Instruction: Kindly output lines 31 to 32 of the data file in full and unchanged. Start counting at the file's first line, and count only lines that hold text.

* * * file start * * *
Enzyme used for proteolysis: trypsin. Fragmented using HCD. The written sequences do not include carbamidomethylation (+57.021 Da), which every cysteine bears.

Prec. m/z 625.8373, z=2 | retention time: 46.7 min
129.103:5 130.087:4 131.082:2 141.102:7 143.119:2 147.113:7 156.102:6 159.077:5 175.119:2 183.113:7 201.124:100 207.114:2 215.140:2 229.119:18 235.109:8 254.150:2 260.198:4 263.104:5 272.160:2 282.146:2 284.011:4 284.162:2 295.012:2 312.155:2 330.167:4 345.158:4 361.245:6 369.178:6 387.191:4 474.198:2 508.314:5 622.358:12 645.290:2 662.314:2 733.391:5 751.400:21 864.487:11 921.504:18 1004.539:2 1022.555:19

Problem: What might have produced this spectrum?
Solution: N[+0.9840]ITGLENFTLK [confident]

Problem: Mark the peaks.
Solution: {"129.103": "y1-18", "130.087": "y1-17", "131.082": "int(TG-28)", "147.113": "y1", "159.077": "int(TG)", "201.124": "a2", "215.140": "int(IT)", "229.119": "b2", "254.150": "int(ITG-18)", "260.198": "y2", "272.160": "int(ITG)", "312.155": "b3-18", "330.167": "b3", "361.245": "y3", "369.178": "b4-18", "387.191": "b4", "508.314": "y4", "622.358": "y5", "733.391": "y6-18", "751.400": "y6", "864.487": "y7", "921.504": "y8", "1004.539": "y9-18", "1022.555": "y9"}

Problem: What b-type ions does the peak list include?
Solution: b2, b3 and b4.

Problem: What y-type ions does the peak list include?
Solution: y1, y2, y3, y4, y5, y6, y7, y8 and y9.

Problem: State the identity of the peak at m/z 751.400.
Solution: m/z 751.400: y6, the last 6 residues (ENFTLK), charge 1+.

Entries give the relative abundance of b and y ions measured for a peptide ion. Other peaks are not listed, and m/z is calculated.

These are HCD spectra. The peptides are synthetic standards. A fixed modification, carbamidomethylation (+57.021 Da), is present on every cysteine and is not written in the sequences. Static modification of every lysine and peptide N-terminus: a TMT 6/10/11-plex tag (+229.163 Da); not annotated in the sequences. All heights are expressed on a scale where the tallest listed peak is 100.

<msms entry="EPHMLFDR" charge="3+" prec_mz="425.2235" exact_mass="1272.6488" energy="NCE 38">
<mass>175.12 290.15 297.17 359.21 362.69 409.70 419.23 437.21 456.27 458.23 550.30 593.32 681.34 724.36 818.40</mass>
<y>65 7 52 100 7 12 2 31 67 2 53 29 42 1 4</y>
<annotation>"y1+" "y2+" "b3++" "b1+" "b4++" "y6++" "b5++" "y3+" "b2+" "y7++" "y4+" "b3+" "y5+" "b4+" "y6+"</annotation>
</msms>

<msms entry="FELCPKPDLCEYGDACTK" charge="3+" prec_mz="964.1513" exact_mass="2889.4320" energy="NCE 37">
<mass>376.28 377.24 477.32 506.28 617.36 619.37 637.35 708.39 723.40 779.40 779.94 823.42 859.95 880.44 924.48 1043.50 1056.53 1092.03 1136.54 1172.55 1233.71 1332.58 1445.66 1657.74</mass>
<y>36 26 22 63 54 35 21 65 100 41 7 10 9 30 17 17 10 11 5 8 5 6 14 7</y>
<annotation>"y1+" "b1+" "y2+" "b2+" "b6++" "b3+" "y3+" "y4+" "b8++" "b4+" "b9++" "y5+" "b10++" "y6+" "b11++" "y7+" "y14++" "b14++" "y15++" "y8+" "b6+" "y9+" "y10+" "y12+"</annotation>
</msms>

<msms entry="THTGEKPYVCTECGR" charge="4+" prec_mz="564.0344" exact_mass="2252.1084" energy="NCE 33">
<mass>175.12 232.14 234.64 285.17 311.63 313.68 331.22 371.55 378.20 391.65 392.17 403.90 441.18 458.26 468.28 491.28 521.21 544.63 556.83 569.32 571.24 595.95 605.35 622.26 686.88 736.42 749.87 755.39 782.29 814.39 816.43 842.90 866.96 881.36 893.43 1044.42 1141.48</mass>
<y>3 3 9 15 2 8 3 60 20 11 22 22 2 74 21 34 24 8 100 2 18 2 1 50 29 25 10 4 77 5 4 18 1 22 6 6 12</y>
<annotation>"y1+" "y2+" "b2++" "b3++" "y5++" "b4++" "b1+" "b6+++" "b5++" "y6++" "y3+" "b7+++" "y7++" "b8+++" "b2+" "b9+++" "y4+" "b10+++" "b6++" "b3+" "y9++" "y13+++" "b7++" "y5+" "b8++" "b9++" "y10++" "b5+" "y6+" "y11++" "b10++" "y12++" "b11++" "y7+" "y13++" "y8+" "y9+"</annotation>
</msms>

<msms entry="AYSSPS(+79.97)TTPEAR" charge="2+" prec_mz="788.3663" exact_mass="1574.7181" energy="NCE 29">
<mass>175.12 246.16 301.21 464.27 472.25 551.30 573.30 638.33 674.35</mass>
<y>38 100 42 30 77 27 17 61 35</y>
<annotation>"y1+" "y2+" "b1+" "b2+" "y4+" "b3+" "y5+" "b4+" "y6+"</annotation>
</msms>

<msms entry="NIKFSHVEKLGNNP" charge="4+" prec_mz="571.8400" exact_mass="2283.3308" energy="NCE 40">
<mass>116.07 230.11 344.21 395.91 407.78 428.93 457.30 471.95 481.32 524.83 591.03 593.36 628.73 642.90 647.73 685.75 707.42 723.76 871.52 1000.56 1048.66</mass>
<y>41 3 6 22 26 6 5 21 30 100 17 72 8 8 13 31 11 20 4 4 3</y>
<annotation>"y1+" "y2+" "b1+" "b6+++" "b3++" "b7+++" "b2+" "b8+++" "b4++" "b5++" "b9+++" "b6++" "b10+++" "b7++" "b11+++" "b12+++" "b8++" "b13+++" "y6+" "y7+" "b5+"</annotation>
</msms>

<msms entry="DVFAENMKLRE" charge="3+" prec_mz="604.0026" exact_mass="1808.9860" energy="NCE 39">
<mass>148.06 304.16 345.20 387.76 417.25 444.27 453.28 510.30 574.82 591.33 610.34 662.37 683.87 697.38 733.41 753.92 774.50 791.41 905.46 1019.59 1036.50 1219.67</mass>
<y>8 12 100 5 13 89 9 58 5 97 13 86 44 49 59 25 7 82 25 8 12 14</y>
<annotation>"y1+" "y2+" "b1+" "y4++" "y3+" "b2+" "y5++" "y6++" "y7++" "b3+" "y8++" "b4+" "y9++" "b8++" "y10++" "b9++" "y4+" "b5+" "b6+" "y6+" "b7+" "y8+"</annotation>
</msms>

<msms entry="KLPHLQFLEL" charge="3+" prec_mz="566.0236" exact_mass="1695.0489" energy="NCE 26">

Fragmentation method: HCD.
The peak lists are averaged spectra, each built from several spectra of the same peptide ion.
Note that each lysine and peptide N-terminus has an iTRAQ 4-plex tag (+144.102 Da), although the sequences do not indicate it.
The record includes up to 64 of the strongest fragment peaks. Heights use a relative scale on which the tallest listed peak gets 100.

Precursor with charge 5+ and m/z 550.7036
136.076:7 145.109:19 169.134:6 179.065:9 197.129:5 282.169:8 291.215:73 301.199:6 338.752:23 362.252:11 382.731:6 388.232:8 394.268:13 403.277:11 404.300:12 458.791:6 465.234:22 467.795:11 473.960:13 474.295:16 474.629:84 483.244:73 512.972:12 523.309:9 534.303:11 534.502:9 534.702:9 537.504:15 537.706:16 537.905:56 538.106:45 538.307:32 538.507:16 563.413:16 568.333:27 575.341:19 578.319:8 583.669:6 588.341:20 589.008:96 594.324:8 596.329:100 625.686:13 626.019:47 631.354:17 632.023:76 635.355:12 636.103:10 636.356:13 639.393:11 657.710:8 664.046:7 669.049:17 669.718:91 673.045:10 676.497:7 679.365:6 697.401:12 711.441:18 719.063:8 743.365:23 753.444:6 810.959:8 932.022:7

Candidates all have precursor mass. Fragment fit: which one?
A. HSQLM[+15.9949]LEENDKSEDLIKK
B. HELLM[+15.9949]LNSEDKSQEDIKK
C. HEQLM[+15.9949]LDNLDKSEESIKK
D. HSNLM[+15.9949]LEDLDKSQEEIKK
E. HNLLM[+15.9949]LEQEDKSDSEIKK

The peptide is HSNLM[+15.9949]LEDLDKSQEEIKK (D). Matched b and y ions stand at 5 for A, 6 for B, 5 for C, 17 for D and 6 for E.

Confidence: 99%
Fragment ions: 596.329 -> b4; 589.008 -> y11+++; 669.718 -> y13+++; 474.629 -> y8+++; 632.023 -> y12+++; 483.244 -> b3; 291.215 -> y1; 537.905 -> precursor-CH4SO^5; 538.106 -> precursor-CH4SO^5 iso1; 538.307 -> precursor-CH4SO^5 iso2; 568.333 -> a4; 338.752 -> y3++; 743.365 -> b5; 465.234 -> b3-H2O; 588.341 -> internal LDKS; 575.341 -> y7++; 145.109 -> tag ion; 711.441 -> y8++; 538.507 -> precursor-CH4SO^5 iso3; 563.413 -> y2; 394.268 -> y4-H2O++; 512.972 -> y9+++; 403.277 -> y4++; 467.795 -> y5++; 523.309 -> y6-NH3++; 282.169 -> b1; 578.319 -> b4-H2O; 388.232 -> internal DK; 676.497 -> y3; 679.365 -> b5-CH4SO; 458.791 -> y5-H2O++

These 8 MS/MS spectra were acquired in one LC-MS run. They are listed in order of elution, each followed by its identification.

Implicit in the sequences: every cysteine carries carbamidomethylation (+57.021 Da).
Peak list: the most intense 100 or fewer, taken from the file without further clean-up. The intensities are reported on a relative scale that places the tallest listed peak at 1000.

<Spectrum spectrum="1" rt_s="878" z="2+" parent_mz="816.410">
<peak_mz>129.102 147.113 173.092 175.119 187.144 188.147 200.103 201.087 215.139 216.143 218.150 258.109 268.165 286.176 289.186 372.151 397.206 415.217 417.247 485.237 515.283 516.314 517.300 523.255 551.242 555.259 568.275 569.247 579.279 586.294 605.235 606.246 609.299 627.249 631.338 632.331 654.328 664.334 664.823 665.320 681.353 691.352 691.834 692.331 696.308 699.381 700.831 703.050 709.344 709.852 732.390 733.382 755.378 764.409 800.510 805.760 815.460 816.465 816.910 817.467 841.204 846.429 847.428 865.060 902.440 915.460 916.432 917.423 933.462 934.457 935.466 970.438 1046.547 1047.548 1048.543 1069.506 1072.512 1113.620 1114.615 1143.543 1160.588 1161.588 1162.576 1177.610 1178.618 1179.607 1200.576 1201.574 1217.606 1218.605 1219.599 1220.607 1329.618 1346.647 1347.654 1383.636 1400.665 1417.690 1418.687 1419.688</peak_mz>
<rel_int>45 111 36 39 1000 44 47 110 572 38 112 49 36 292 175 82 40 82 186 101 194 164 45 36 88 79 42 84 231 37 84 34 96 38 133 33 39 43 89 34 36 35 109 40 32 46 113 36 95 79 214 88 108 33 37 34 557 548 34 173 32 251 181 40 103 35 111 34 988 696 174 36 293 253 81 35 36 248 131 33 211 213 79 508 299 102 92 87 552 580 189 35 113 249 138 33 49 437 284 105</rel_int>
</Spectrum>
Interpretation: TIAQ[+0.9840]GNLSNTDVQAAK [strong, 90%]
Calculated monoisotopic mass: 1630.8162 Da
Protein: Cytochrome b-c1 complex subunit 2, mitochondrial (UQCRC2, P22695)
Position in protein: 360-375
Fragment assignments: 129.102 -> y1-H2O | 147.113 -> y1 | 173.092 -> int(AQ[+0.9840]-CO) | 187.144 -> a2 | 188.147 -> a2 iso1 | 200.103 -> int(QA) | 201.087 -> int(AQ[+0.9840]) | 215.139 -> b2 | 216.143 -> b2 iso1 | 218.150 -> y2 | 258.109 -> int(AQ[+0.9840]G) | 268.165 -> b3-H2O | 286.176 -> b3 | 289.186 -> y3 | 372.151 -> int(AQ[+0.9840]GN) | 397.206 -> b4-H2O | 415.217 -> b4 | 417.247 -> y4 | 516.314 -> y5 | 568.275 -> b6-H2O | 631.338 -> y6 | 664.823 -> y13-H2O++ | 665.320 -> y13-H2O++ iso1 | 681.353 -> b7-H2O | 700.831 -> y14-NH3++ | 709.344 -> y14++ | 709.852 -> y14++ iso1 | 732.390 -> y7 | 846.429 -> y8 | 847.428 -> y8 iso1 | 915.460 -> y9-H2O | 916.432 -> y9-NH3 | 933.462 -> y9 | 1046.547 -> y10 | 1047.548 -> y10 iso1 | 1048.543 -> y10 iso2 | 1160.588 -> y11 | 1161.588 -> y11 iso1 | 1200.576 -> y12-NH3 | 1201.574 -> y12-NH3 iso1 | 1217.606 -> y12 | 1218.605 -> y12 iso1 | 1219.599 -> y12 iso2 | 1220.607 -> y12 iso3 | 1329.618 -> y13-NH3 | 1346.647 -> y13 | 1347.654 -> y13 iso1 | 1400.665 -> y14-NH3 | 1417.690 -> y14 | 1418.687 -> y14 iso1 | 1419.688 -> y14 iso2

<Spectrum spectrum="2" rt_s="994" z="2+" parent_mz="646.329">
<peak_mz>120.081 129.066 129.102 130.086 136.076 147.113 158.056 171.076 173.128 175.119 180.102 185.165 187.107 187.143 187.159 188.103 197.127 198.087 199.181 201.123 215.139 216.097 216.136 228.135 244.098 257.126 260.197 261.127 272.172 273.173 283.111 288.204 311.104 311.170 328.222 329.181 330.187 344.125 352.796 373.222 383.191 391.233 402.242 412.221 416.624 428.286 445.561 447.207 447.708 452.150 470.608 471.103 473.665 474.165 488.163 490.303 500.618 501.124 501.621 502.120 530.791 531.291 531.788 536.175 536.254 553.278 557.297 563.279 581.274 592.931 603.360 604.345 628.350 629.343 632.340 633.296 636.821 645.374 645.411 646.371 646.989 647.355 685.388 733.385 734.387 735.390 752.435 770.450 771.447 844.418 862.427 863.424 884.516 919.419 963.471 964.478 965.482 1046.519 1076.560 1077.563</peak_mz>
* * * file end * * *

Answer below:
<msms entry="AYSSPS(+79.97)TTPEAR" charge="2+" prec_mz="788.3663" exact_mass="1574.7181" energy="NCE 29">
<mass>175.12 246.16 301.21 464.27 472.25 551.30 573.30 638.33 674.35</mass>